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20.05.2016 | Original Article | Ausgabe 8/2016

Journal of Gastrointestinal Surgery 8/2016

C-Reactive Protein and Procalcitonin as Predictors of Postoperative Inflammatory Complications After Pancreatic Surgery

Zeitschrift:
Journal of Gastrointestinal Surgery > Ausgabe 8/2016
Autoren:
A. Giardino, G. Spolverato, P. Regi, I. Frigerio, F. Scopelliti, R. Girelli, Z. Pawlik, P. Pederzoli, C. Bassi, G. Butturini
Wichtige Hinweise

Electronic supplementary material

The online version of this article (doi:10.​1007/​s11605-016-3171-6) contains supplementary material, which is available to authorized users.

Synopsis

C-reactive protein (CRP) and procalcitonin (PCT), especially in the early postoperative period, were strongly correlated to a higher risk of complications and clinically relevant pancreatic fistula after pancreaticoduodenectomy (PD). The use of CRP and PCT may help direct the postoperative management of patients undergoing PD.

Abstract

Background

The association between postoperative inflammatory markers and risk of complications after pancreaticoduodenectomy (PD) is controversial. We sought to assess the diagnostic value of perioperative C-reactive protein (CRP) and procalcitonin (PCT) levels in the early identification of patients at risk for complications after PD.

Methods

In 2014, 84 patients undergoing elective PD were enrolled in a prospective database. Clinicopathological characteristics, CRP and PCT, as well as short-term outcomes, such as complications and pancreatic fistula, were analyzed. Complications and pancreatic fistula were defined based on the Clavien-Dindo classification and the International Study Group on Pancreatic Fistula (ISGPF) classification, respectively. High CRP and PCT were classified using cut-off values based on ROC curve analysis.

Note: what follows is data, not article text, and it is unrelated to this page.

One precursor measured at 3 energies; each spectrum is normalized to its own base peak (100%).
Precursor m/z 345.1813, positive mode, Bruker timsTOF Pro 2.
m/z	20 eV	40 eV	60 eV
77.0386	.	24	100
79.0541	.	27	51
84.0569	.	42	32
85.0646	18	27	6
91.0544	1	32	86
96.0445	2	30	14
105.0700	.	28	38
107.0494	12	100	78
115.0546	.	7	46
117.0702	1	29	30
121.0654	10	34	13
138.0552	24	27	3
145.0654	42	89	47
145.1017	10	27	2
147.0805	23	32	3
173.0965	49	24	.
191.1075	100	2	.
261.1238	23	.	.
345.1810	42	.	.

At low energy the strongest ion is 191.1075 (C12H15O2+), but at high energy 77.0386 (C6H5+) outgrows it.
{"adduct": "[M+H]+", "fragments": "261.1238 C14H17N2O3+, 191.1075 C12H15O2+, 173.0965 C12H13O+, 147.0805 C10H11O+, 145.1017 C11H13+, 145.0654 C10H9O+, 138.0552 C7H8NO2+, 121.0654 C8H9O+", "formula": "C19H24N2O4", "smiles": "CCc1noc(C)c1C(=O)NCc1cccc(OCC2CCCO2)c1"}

Results

The majority (73.8 %) of patients had pancreatic adenocarcinoma. CRP and PCT levels over the first 5 postoperative days (POD) were higher among patients who experienced a complication versus those who did not (p < 0.001). Postoperative CRP and PCT levels were also higher among patients who developed a grade B or C pancreatic fistula (p < 0.05). A CRP concentration >84 mg/l on POD 1 (AUC 0.77) and >127 mg/l on POD 3 (AUC 0.79) was associated with the highest risk of overall complications (OR 6.86 and 9.0, respectively; both p < 0.001). Similarly patients with PCT >0.7 mg/dl on POD 1 (AUC 0.67) were at higher risk of developing a postoperative complication (OR 3.33; p = 0.024). On POD 1, a CRP >92 mg/l (AUC 0.72) and a PCT >0.4 mg/dl (AUC 0.70) were associated with the highest risk of pancreatic fistula (OR 5.63 and 5.62, respectively; both p < 0.05).

Conclusions

CRP and PCT concentration were associated with an increased risk of developing complications and clinical relevant pancreatic fistula after PD. Use of these biomarkers may help identify those patients at highest risk for perioperative morbidity and help guide postoperative management of patients undergoing PD.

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Zusatzmaterial
ESM 1 (DOCX 20 kb)
11605_2016_3171_MOESM1_ESM.docx
Literatur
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